On Friday, the Obama administration took an important step toward reversing the Bush Administration’s provider “conscience” rule, which would have allowed nearly any employee in a federally-funded health care setting to refuse to provide information, referrals or access to a range of health care services, simply by claiming a religious objection. If it stood, this rule would have put real obstacles in the path of low-income women seeking family planning services to avoid unintended pregnancy.

The Bush Administration offered no evidence to support its contention that the rule was needed because a climate of intolerance was preventing qualified individuals from entering the health profession. Now, they claim the rescission amounts to a betrayal of Obama’s promise to seek common ground in the abortion debate.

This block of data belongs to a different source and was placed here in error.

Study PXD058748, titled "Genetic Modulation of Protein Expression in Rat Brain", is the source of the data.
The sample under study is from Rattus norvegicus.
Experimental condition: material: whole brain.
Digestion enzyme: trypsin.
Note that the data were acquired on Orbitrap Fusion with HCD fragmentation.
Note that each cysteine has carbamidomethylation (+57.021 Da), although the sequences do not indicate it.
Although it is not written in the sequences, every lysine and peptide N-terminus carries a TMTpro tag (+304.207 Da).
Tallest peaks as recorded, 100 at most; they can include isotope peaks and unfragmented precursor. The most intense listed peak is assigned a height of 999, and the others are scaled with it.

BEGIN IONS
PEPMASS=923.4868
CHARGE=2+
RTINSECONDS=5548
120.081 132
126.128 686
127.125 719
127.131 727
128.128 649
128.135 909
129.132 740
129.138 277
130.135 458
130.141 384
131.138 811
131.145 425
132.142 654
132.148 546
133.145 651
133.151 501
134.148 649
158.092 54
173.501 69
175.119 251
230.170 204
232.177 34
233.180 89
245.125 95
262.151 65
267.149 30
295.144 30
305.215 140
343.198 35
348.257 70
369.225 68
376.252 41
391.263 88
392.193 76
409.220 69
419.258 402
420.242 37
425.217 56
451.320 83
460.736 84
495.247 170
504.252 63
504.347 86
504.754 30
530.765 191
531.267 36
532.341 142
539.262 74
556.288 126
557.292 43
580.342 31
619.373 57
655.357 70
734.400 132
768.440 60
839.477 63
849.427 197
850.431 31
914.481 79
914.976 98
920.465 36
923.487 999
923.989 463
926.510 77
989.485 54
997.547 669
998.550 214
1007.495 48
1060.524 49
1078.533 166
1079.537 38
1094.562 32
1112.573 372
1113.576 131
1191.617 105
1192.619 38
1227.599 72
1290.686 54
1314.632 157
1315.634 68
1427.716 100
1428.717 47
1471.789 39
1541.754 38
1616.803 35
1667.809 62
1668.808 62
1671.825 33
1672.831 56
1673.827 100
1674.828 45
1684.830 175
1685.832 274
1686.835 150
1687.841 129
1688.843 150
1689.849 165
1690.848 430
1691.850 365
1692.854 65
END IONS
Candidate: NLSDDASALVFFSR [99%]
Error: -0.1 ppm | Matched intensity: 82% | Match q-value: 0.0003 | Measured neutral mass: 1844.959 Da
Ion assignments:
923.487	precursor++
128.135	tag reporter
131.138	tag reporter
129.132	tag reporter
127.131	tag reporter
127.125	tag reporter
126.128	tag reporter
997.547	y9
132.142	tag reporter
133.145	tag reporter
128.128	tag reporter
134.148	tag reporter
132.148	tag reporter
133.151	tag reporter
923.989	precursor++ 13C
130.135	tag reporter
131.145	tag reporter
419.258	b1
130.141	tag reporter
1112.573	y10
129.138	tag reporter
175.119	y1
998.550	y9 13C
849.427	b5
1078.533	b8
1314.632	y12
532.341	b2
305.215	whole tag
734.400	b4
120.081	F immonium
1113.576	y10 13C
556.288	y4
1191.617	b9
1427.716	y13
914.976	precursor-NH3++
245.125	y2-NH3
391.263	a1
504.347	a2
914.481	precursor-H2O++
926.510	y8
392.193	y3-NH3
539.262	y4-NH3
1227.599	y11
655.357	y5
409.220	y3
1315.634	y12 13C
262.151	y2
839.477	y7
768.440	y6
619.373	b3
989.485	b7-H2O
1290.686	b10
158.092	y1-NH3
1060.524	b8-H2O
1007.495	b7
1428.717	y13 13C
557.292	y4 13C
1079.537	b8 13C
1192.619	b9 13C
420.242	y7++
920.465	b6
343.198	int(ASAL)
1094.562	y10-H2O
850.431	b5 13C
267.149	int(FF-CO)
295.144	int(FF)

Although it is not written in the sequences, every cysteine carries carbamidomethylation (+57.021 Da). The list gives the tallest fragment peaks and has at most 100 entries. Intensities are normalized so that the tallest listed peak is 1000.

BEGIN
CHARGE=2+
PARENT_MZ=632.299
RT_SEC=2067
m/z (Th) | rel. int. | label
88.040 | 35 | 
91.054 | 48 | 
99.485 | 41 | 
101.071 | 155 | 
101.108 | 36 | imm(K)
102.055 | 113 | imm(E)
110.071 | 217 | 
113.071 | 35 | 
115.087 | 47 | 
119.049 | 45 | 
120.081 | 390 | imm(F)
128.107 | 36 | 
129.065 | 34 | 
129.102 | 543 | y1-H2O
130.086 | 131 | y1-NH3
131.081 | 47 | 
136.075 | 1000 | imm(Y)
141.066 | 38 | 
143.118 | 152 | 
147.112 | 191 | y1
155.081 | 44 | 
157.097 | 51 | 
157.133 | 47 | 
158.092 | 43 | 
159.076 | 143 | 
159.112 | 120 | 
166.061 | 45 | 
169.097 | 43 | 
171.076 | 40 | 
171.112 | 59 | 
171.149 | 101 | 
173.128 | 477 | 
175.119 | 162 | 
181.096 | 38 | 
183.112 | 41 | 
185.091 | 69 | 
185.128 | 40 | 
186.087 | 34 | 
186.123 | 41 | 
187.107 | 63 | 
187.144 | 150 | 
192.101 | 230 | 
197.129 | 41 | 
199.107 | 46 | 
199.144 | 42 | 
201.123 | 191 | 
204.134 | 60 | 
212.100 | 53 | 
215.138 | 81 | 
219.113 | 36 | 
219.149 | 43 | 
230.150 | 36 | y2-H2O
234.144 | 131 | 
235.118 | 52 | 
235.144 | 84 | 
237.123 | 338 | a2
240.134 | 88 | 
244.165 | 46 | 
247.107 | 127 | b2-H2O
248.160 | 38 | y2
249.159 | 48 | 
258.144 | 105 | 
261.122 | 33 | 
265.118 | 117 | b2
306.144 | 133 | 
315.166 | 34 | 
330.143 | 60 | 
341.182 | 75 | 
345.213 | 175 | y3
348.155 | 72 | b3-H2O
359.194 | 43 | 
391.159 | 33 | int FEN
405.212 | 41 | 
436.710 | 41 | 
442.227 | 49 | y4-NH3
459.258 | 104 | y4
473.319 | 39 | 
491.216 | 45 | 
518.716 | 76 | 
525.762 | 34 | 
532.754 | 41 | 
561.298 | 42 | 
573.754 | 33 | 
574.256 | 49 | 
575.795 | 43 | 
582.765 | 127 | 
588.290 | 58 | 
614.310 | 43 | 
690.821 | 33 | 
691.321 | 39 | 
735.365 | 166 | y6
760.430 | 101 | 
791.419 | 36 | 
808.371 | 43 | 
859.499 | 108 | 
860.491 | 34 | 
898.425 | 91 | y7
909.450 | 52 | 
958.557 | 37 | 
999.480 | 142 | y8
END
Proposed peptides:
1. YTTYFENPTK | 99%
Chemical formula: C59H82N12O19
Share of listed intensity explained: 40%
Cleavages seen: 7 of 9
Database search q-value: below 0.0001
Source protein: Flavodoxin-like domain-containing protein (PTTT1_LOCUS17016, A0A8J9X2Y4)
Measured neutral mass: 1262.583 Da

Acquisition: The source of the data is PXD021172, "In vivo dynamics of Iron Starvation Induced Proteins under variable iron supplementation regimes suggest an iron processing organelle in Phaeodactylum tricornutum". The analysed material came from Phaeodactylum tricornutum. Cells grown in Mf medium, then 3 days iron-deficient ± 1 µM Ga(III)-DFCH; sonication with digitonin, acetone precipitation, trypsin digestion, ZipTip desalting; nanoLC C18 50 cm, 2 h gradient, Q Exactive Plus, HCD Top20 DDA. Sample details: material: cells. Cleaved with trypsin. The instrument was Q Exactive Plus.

Don’t be fooled by this theater. Current laws already allow providers with religious objections to abortion to refuse services, and require employers to accommodate employees’ religious beliefs.

The real target of this rule was birth control. It fails to define the term abortion, inviting individuals to define it in ways that encompass contraception. The result would be barriers to women’s access to contraceptive services.

For most Americans, family planning is common ground. The Obama Administration’s quick action should be seen for what it is, a welcome act to remove politics from health care policy.